In this interview with Dr. Rachel Haman:

? Why crooked teeth, tongue position, narrow palates, and facial features are crucial signs that can’t be ignored (or untreated).
The real reason why children have sensory issues and how to change it via the nervous system (and oxygen.)

Dr Rachel Haman

? Why is sensory-seeking behaviour caused by stress in the womb, during birth, or in the first two years of development? 
How stimming starts in the nervous system, and it’s a sign of stress in the nervous system. It should be fixed, not “honoured or normalized”.

? Why Ipads and indoor lifestyles are catastrophic for toddlers and how they can contribute to autism symptoms. 

? Why regulating the nervous system involves giving it movement, oxygen, and nutrients.  Lack of crawling and tippy-toe walking and the link to causes neurological stress.  How bedwetting is linked to mouth breathing and lack of oxygen. How teeth grinding and dark circles reveal that your child is not sleeping well through the night. Development problems = craniofacial problems. Need to fix those. 

Dr. Rachel Haman

Dr. Rachel Hamel holds a Doctorate in Chiropractic from Palmer West and is certified in adult/pediatric craniopathy, applied kinesiology, clinical kinesiology, holistic methylation therapy, quantum neurology, craniobiotic technique, and neuro-emotional technique. She works with in-person patients outside San Diego, CA, and virtual patient consults from around the world.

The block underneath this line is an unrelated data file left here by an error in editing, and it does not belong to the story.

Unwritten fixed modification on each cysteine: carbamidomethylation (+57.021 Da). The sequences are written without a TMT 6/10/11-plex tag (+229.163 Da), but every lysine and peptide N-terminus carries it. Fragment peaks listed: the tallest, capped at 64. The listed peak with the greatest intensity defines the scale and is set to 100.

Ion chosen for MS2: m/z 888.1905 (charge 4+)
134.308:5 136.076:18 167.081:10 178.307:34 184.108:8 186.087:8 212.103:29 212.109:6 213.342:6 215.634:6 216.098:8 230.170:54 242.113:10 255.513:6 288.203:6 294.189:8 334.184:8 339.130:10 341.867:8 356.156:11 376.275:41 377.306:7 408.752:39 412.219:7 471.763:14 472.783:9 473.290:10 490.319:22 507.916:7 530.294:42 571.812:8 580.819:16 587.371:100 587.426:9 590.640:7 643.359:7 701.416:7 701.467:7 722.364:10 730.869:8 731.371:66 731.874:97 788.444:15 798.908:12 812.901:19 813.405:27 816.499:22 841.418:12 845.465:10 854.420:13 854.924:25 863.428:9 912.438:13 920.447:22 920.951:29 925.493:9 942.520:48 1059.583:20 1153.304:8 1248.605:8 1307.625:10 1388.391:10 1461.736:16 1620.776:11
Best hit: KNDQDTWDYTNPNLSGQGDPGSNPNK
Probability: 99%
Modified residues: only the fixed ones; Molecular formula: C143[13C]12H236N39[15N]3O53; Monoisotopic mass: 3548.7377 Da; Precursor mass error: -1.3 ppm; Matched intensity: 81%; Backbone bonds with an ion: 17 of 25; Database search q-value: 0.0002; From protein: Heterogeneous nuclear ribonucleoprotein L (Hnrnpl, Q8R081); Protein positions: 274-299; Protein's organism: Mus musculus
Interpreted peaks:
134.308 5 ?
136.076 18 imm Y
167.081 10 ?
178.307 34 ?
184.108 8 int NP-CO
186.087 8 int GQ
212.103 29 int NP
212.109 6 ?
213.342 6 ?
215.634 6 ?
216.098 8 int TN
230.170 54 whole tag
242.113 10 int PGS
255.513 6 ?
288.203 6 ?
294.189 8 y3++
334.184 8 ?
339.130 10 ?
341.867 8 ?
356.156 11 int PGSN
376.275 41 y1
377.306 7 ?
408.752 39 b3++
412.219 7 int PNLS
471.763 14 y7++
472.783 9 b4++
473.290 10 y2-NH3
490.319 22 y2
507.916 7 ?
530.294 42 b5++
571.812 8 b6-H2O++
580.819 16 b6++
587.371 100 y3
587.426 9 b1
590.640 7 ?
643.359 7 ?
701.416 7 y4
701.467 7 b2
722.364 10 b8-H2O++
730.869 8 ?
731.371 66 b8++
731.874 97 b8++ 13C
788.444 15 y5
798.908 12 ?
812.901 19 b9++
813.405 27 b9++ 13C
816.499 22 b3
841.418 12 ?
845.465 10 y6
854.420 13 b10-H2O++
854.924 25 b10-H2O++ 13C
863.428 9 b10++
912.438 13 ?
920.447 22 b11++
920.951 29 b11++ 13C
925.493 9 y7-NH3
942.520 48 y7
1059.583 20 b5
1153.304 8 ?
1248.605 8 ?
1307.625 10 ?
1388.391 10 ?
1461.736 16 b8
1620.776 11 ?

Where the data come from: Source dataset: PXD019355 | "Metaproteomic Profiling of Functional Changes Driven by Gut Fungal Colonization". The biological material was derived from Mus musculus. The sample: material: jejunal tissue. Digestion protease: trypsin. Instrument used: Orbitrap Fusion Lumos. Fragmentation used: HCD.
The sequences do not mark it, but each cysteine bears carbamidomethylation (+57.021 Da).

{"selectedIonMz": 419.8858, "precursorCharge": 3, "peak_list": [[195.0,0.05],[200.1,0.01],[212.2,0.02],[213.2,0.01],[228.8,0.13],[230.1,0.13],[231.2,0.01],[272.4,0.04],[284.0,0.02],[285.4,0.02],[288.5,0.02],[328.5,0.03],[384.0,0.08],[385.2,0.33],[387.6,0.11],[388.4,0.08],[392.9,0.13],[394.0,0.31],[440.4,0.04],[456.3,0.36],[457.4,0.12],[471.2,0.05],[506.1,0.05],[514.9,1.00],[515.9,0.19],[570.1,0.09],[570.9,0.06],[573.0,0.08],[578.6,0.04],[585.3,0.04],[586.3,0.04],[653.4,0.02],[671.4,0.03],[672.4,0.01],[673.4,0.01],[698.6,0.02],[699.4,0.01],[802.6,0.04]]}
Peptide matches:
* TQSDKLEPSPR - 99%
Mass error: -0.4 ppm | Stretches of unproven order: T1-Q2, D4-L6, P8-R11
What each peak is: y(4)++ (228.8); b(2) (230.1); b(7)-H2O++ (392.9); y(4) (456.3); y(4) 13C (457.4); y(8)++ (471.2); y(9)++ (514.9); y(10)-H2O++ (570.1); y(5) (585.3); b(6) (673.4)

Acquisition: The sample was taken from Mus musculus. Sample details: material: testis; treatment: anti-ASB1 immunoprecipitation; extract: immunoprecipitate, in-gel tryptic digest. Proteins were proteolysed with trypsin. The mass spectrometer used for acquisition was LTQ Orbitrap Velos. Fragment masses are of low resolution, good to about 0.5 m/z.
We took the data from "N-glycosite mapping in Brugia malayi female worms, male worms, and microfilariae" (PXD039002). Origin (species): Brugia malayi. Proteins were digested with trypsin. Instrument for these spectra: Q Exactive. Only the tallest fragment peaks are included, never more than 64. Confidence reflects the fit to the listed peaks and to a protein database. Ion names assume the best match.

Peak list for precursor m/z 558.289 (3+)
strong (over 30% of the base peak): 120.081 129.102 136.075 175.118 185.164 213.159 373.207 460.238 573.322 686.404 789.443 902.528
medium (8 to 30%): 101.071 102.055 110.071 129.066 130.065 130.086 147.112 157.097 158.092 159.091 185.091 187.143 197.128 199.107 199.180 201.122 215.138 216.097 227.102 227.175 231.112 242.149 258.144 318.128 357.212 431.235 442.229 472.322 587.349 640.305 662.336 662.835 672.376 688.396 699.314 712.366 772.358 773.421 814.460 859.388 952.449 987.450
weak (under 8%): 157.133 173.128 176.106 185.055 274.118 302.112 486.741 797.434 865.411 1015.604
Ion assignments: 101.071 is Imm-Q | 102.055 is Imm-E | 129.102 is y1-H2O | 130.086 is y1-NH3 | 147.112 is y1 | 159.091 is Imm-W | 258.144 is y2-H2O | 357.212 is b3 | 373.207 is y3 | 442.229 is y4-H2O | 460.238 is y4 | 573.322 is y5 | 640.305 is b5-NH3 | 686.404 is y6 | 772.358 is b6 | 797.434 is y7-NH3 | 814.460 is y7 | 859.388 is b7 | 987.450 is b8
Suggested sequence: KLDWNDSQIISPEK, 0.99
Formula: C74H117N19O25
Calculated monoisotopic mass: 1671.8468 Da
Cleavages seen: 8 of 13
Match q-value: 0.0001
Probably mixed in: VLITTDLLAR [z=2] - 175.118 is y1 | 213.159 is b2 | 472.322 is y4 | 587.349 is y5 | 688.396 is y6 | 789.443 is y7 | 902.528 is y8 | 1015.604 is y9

Dr. Rachel Hamel has used these methods to reverse autoimmune, chronic infections and inflammation, chronic pain, brain injuries, hormone and fertility issues, and mental health issues in thousands of patients. Her perspectives have been featured in Forbes, the World Federation of Chiropractic, and the and The Journal of Chiropractic Education. When she’s not empowering patients, you can find Dr. Rachel with family and friends or hiking in God’s creation.

Dr. Rachel Hamel DC, PAK, CSCP
Wholistic Cranial Chiropractor


Myo Munchie (Chewing device)
Stimulates the muscles and the palate to begin to grow the palate. The palate is so important because that’s part of our airway. The upper palate, the upper mouth is like the Pandora’s Box of the head, every single bone, minus our mandible, which is our jawbone, functions through that upper palate. Any part that’s not optimal for that person will affect the whole brain and face dynamic. It’s the starting function of the brain.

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Written by Ninka-Bernadette Mauritson